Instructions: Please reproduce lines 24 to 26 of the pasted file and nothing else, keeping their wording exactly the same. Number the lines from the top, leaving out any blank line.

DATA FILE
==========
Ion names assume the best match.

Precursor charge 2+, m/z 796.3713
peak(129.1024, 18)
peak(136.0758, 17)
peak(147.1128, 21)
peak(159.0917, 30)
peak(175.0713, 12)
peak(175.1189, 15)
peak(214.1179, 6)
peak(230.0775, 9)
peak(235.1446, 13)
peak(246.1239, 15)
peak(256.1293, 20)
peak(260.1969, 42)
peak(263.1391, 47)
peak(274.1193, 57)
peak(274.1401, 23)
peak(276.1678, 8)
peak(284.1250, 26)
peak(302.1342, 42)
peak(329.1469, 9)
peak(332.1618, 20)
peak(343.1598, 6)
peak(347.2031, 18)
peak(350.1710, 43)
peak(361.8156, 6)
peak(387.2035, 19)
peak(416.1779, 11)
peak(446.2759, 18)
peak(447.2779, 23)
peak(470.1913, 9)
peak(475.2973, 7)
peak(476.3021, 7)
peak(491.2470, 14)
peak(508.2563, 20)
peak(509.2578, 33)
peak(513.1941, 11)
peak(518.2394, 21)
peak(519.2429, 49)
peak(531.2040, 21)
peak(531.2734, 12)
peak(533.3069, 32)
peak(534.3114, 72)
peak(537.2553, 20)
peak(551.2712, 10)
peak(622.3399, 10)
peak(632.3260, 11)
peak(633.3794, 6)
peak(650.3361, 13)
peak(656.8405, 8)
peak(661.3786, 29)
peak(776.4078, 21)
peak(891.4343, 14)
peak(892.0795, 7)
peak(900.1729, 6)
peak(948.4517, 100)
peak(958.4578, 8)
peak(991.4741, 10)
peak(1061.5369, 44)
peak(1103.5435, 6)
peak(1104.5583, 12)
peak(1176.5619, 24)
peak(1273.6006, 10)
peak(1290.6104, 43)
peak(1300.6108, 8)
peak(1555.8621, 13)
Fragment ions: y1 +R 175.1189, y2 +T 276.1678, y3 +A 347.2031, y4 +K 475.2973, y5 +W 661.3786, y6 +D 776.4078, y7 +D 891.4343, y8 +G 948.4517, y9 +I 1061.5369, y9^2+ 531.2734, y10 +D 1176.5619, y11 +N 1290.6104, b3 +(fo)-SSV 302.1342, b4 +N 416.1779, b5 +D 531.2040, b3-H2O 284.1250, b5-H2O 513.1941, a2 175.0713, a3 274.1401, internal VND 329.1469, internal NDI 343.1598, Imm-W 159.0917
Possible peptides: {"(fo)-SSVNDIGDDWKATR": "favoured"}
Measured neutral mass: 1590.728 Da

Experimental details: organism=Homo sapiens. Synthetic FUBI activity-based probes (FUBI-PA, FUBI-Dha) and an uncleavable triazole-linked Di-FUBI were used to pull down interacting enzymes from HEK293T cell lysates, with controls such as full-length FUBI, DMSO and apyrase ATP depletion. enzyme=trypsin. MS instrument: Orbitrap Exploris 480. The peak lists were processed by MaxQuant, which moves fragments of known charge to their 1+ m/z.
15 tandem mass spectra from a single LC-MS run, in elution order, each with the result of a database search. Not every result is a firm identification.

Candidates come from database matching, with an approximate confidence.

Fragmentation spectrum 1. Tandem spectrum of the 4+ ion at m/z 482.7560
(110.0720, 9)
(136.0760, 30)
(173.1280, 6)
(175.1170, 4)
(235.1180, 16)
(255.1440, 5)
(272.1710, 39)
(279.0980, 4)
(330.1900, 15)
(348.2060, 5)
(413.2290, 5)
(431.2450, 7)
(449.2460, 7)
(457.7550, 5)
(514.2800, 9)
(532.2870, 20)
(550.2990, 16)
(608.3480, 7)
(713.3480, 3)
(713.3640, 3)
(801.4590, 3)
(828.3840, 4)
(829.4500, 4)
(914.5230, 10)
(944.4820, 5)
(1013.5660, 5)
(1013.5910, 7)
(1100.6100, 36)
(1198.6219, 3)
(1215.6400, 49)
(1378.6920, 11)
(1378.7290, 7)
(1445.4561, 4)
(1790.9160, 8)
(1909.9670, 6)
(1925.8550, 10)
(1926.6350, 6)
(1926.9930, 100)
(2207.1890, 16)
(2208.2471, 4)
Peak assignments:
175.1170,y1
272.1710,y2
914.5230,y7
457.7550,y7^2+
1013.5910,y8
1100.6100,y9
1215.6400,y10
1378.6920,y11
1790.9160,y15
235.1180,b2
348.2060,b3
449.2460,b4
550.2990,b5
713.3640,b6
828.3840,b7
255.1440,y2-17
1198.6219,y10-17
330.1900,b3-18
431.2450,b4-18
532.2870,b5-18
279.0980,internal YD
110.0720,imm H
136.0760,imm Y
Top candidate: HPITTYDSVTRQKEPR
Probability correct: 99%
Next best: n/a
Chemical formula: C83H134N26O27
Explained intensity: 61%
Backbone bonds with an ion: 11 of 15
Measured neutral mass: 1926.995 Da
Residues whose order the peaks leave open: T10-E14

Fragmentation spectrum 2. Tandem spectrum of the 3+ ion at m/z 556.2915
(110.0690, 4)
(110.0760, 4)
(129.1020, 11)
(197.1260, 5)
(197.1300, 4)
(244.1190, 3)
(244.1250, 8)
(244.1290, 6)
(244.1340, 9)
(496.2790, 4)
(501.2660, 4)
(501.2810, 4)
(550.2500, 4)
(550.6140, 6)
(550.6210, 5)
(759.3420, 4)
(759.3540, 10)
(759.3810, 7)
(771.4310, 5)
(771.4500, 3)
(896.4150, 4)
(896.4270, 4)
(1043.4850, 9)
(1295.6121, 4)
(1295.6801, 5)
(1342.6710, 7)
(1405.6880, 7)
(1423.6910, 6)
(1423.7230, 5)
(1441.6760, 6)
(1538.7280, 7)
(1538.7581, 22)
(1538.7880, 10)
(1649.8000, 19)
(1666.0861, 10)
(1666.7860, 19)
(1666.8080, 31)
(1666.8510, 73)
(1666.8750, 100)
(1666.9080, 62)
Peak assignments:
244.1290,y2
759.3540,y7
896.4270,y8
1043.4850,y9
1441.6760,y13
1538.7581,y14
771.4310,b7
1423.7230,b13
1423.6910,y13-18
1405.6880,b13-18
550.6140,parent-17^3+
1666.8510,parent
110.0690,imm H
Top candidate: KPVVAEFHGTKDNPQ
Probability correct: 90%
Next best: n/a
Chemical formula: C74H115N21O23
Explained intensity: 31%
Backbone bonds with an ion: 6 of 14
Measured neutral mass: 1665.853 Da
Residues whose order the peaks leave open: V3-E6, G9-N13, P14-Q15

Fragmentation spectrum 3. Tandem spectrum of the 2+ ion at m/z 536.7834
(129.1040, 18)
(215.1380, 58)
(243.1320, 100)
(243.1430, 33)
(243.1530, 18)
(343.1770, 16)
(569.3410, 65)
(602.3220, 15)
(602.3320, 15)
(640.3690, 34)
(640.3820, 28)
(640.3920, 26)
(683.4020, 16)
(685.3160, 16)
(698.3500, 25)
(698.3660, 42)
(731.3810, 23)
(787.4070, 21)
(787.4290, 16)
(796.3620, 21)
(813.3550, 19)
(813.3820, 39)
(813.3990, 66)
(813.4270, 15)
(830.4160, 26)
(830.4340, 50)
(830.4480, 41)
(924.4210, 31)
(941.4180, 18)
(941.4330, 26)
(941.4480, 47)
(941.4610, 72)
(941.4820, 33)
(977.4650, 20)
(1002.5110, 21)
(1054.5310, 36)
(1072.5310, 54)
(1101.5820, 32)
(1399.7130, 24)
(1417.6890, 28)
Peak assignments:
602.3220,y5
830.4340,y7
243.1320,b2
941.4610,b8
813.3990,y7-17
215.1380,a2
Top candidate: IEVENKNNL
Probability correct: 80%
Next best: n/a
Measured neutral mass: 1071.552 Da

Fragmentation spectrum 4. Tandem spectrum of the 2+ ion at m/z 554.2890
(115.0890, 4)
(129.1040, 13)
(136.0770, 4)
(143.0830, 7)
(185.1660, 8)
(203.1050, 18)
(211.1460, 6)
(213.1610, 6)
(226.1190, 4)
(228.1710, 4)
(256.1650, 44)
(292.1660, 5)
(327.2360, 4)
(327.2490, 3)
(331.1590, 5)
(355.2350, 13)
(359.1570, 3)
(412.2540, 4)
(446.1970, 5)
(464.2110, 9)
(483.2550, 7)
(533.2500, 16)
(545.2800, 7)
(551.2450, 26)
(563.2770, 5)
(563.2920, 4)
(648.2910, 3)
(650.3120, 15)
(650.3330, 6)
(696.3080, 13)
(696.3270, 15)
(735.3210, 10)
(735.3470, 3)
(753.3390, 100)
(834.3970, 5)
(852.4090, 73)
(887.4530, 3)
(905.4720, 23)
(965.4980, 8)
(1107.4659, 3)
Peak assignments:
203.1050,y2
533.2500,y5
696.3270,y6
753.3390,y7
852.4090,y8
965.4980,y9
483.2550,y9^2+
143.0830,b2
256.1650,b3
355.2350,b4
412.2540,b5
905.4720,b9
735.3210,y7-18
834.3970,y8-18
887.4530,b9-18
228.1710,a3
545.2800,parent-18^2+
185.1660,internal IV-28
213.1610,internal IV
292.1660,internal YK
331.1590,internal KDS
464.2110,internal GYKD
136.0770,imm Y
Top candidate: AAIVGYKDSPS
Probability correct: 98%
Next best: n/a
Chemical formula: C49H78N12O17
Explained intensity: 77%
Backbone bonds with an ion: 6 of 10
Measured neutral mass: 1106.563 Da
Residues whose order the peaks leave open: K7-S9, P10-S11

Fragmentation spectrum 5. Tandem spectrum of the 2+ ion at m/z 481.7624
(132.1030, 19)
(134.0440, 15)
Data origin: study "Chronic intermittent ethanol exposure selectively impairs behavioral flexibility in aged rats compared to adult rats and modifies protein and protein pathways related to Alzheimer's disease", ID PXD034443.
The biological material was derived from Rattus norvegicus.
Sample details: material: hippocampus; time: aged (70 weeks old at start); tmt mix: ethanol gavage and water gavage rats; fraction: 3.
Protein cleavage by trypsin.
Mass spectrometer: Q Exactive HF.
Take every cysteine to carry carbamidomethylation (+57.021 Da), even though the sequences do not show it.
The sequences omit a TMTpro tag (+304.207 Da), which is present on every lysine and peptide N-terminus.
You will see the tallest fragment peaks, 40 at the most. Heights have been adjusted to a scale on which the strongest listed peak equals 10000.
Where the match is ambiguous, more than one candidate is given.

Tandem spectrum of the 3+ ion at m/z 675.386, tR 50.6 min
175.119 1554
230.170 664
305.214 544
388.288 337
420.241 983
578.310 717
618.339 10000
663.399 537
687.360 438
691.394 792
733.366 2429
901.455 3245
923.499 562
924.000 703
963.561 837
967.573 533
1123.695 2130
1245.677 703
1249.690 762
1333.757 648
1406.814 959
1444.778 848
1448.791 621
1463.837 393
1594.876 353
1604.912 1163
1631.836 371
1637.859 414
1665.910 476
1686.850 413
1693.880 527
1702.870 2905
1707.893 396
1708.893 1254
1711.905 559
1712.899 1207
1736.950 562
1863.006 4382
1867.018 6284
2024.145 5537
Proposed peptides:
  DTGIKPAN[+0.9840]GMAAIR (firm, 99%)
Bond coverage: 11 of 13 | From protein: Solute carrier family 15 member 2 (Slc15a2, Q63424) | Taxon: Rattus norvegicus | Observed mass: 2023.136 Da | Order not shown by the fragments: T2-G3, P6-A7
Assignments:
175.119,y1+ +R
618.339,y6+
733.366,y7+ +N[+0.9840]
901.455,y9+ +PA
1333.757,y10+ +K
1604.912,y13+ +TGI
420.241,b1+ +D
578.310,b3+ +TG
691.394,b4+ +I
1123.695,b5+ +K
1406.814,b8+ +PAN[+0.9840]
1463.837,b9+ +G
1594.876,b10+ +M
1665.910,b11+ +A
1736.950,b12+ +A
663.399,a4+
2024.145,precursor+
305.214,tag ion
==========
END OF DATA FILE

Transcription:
peak(347.2031, 18)
peak(350.1710, 43)
peak(361.8156, 6)